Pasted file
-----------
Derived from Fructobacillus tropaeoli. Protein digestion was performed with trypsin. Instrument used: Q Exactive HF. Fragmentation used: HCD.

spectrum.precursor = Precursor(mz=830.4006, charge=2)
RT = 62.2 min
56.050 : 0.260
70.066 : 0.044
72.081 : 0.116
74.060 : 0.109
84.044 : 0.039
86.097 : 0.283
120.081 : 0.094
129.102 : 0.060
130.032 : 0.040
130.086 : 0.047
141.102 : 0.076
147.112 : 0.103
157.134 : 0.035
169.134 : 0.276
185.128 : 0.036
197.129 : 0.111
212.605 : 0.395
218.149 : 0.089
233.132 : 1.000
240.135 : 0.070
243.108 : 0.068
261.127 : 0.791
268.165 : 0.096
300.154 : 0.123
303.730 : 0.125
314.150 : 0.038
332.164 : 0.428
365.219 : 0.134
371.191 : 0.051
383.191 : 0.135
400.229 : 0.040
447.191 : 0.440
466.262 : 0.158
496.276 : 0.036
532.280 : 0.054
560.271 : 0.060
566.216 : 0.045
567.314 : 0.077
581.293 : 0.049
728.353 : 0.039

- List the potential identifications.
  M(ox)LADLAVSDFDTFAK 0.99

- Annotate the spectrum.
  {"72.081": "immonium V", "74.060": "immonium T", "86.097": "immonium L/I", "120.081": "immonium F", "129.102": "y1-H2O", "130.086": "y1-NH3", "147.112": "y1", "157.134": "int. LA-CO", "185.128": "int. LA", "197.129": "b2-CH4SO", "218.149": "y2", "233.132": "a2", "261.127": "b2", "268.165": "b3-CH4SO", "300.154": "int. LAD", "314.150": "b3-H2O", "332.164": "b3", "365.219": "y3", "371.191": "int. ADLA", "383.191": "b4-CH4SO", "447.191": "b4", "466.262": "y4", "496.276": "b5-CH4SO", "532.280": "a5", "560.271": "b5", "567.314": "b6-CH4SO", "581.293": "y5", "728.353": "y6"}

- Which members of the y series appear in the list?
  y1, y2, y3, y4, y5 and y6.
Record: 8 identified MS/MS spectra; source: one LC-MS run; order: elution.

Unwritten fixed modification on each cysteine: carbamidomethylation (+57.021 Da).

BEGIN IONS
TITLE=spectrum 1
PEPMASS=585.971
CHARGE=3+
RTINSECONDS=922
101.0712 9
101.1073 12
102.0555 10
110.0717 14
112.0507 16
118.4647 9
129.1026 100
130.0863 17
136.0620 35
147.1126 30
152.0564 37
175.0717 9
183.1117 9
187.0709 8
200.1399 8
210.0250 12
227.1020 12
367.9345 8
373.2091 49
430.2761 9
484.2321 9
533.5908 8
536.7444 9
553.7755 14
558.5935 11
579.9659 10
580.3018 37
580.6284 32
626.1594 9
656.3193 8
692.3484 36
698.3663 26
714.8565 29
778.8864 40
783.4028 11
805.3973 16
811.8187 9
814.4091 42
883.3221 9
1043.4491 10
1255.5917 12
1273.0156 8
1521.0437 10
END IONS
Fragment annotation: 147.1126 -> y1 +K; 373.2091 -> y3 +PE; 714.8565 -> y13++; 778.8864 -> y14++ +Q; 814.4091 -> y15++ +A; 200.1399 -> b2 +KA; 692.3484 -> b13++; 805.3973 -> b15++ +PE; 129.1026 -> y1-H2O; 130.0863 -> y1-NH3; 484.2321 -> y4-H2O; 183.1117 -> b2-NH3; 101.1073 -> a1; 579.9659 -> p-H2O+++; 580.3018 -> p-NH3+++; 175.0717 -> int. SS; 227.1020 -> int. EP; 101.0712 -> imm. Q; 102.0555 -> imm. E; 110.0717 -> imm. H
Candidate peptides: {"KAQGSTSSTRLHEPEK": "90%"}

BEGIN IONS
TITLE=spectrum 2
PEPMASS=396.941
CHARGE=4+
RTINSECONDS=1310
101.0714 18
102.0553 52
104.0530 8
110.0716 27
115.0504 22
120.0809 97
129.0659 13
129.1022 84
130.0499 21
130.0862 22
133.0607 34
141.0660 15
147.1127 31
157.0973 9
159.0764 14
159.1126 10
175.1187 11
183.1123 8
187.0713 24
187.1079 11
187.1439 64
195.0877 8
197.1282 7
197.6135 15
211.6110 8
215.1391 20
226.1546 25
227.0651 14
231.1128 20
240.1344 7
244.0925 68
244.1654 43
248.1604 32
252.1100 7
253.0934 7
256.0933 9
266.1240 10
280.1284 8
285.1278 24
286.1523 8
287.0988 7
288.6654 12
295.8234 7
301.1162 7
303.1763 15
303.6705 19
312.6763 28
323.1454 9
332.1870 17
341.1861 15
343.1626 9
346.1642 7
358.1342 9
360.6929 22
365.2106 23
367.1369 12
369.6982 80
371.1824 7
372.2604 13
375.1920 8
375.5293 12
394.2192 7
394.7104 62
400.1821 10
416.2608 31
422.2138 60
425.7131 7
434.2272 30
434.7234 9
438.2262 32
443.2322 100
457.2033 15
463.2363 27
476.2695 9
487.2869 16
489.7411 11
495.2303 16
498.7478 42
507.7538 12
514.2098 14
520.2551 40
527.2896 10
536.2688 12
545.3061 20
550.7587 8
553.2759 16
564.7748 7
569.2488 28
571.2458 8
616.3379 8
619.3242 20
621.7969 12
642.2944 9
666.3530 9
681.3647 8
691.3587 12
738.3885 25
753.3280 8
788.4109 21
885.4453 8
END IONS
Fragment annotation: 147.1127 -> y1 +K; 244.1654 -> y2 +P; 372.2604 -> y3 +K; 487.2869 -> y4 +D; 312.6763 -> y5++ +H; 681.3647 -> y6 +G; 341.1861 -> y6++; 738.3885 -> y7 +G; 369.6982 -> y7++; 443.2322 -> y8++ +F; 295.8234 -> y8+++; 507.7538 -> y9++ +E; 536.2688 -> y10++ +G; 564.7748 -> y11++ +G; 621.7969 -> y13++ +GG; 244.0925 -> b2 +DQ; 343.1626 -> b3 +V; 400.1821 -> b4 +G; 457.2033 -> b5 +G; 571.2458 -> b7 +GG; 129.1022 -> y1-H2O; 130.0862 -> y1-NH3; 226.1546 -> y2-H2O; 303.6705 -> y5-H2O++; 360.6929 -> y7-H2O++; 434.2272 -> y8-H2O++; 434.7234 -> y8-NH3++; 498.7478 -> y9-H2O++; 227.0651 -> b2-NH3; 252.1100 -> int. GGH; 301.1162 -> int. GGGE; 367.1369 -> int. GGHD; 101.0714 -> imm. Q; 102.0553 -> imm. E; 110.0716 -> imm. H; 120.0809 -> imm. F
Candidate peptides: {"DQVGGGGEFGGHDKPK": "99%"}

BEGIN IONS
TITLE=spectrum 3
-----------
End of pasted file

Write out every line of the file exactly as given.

Derived from Fructobacillus tropaeoli. Protein digestion was performed with trypsin. Instrument used: Q Exactive HF. Fragmentation used: HCD.

spectrum.precursor = Precursor(mz=830.4006, charge=2)
RT = 62.2 min
56.050 : 0.260
70.066 : 0.044
72.081 : 0.116
74.060 : 0.109
84.044 : 0.039
86.097 : 0.283
120.081 : 0.094
129.102 : 0.060
130.032 : 0.040
130.086 : 0.047
141.102 : 0.076
147.112 : 0.103
157.134 : 0.035
169.134 : 0.276
185.128 : 0.036
197.129 : 0.111
212.605 : 0.395
218.149 : 0.089
233.132 : 1.000
240.135 : 0.070
243.108 : 0.068
261.127 : 0.791
268.165 : 0.096
300.154 : 0.123
303.730 : 0.125
314.150 : 0.038
332.164 : 0.428
365.219 : 0.134
371.191 : 0.051
383.191 : 0.135
400.229 : 0.040
447.191 : 0.440
466.262 : 0.158
496.276 : 0.036
532.280 : 0.054
560.271 : 0.060
566.216 : 0.045
567.314 : 0.077
581.293 : 0.049
728.353 : 0.039

- List the potential identifications.
  M(ox)LADLAVSDFDTFAK 0.99

- Annotate the spectrum.
  {"72.081": "immonium V", "74.060": "immonium T", "86.097": "immonium L/I", "120.081": "immonium F", "129.102": "y1-H2O", "130.086": "y1-NH3", "147.112": "y1", "157.134": "int. LA-CO", "185.128": "int. LA", "197.129": "b2-CH4SO", "218.149": "y2", "233.132": "a2", "261.127": "b2", "268.165": "b3-CH4SO", "300.154": "int. LAD", "314.150": "b3-H2O", "332.164": "b3", "365.219": "y3", "371.191": "int. ADLA", "383.191": "b4-CH4SO", "447.191": "b4", "466.262": "y4", "496.276": "b5-CH4SO", "532.280": "a5", "560.271": "b5", "567.314": "b6-CH4SO", "581.293": "y5", "728.353": "y6"}

- Which members of the y series appear in the list?
  y1, y2, y3, y4, y5 and y6.
Record: 8 identified MS/MS spectra; source: one LC-MS run; order: elution.

Unwritten fixed modification on each cysteine: carbamidomethylation (+57.021 Da).

BEGIN IONS
TITLE=spectrum 1
PEPMASS=585.971
CHARGE=3+
RTINSECONDS=922
101.0712 9
101.1073 12
102.0555 10
110.0717 14
112.0507 16
118.4647 9
129.1026 100
130.0863 17
136.0620 35
147.1126 30
152.0564 37
175.0717 9
183.1117 9
187.0709 8
200.1399 8
210.0250 12
227.1020 12
367.9345 8
373.2091 49
430.2761 9
484.2321 9
533.5908 8
536.7444 9
553.7755 14
558.5935 11
579.9659 10
580.3018 37
580.6284 32
626.1594 9
656.3193 8
692.3484 36
698.3663 26
714.8565 29
778.8864 40
783.4028 11
805.3973 16
811.8187 9
814.4091 42
883.3221 9
1043.4491 10
1255.5917 12
1273.0156 8
1521.0437 10
END IONS
Fragment annotation: 147.1126 -> y1 +K; 373.2091 -> y3 +PE; 714.8565 -> y13++; 778.8864 -> y14++ +Q; 814.4091 -> y15++ +A; 200.1399 -> b2 +KA; 692.3484 -> b13++; 805.3973 -> b15++ +PE; 129.1026 -> y1-H2O; 130.0863 -> y1-NH3; 484.2321 -> y4-H2O; 183.1117 -> b2-NH3; 101.1073 -> a1; 579.9659 -> p-H2O+++; 580.3018 -> p-NH3+++; 175.0717 -> int. SS; 227.1020 -> int. EP; 101.0712 -> imm. Q; 102.0555 -> imm. E; 110.0717 -> imm. H
Candidate peptides: {"KAQGSTSSTRLHEPEK": "90%"}

BEGIN IONS
TITLE=spectrum 2
PEPMASS=396.941
CHARGE=4+
RTINSECONDS=1310
101.0714 18
102.0553 52
104.0530 8
110.0716 27
115.0504 22
120.0809 97
129.0659 13
129.1022 84
130.0499 21
130.0862 22
133.0607 34
141.0660 15
147.1127 31
157.0973 9
159.0764 14
159.1126 10
175.1187 11
183.1123 8
187.0713 24
187.1079 11
187.1439 64
195.0877 8
197.1282 7
197.6135 15
211.6110 8
215.1391 20
226.1546 25
227.0651 14
231.1128 20
240.1344 7
244.0925 68
244.1654 43
248.1604 32
252.1100 7
253.0934 7
256.0933 9
266.1240 10
280.1284 8
285.1278 24
286.1523 8
287.0988 7
288.6654 12
295.8234 7
301.1162 7
303.1763 15
303.6705 19
312.6763 28
323.1454 9
332.1870 17
341.1861 15
343.1626 9
346.1642 7
358.1342 9
360.6929 22
365.2106 23
367.1369 12
369.6982 80
371.1824 7
372.2604 13
375.1920 8
375.5293 12
394.2192 7
394.7104 62
400.1821 10
416.2608 31
422.2138 60
425.7131 7
434.2272 30
434.7234 9
438.2262 32
443.2322 100
457.2033 15
463.2363 27
476.2695 9
487.2869 16
489.7411 11
495.2303 16
498.7478 42
507.7538 12
514.2098 14
520.2551 40
527.2896 10
536.2688 12
545.3061 20
550.7587 8
553.2759 16
564.7748 7
569.2488 28
571.2458 8
616.3379 8
619.3242 20
621.7969 12
642.2944 9
666.3530 9
681.3647 8
691.3587 12
738.3885 25
753.3280 8
788.4109 21
885.4453 8
END IONS
Fragment annotation: 147.1127 -> y1 +K; 244.1654 -> y2 +P; 372.2604 -> y3 +K; 487.2869 -> y4 +D; 312.6763 -> y5++ +H; 681.3647 -> y6 +G; 341.1861 -> y6++; 738.3885 -> y7 +G; 369.6982 -> y7++; 443.2322 -> y8++ +F; 295.8234 -> y8+++; 507.7538 -> y9++ +E; 536.2688 -> y10++ +G; 564.7748 -> y11++ +G; 621.7969 -> y13++ +GG; 244.0925 -> b2 +DQ; 343.1626 -> b3 +V; 400.1821 -> b4 +G; 457.2033 -> b5 +G; 571.2458 -> b7 +GG; 129.1022 -> y1-H2O; 130.0862 -> y1-NH3; 226.1546 -> y2-H2O; 303.6705 -> y5-H2O++; 360.6929 -> y7-H2O++; 434.2272 -> y8-H2O++; 434.7234 -> y8-NH3++; 498.7478 -> y9-H2O++; 227.0651 -> b2-NH3; 252.1100 -> int. GGH; 301.1162 -> int. GGGE; 367.1369 -> int. GGHD; 101.0714 -> imm. Q; 102.0553 -> imm. E; 110.0716 -> imm. H; 120.0809 -> imm. F
Candidate peptides: {"DQVGGGGEFGGHDKPK": "99%"}

BEGIN IONS
TITLE=spectrum 3